• Don’t touch children (or anyone) on the head – the head is the most sacred place to Buddhists and although in some countries it is a sign of affection, it is disrespecful to touch someone’s head in Thailand.

What to wear in Thailand temples

You will need to consider your own personal comfort in the heat of Thailand, as well as the Thailand temple dress code, so dress conservatively, but comfortably. The great news is that T-shirts, long skirts and cotton pants are VERY cheap in Thailand. So don’t worry about taking everything that you need – shop when you get there!

what to wear in Thailand
I wore this lightweight blouse and reversible knee length skirt a lot in Thailand – it was comfortable and appropriate. I never felt too warm either!

Thailand Temples Dress Code for Both Men and Women:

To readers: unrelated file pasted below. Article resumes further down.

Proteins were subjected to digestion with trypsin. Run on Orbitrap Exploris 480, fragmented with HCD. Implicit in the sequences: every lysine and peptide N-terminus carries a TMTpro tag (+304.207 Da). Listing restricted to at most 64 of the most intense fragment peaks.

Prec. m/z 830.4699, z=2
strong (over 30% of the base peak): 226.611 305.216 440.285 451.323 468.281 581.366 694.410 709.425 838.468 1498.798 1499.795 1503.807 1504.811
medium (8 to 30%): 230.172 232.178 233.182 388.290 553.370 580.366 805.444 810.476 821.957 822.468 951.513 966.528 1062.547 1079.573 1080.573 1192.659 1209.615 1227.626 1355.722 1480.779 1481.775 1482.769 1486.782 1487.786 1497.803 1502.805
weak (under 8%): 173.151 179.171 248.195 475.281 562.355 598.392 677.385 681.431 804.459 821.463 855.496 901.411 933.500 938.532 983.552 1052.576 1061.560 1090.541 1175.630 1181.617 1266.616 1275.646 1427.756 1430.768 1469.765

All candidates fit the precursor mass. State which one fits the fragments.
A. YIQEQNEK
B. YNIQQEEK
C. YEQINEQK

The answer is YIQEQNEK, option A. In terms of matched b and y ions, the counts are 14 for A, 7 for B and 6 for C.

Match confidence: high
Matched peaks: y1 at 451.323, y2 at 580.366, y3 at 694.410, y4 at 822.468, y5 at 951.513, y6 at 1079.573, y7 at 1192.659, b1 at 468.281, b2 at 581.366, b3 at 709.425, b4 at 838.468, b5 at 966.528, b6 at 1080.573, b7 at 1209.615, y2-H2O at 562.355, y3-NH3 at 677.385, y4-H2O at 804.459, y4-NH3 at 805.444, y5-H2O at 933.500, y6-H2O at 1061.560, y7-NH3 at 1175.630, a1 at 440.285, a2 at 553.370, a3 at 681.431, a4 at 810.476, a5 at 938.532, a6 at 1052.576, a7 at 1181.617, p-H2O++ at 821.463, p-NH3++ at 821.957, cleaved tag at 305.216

• Cover Shoulders and Knees: Wear clothing that covers your shoulders and knees. Sleeveless tops, tank tops, and short skirts or shorts should be avoided. Elephant trousers are a popular thing to buy in Thailand – they are cheap and suitable for temple visits.
  • Loose-Fitting Clothing: Choose loose-fitting and comfortable clothing. Tight or revealing clothing is not suitable for temple visits, so leave the spaghetti straps at home! Linen tops, full T shirts and blouses with sleeves are ideal.
  • Remove Hats and Shoes: Remove your hat and shoes before entering temple buildings or sacred areas. Some temples might have designated areas for leaving your shoes. Comfortable slip on flats or sandals are a good idea to take.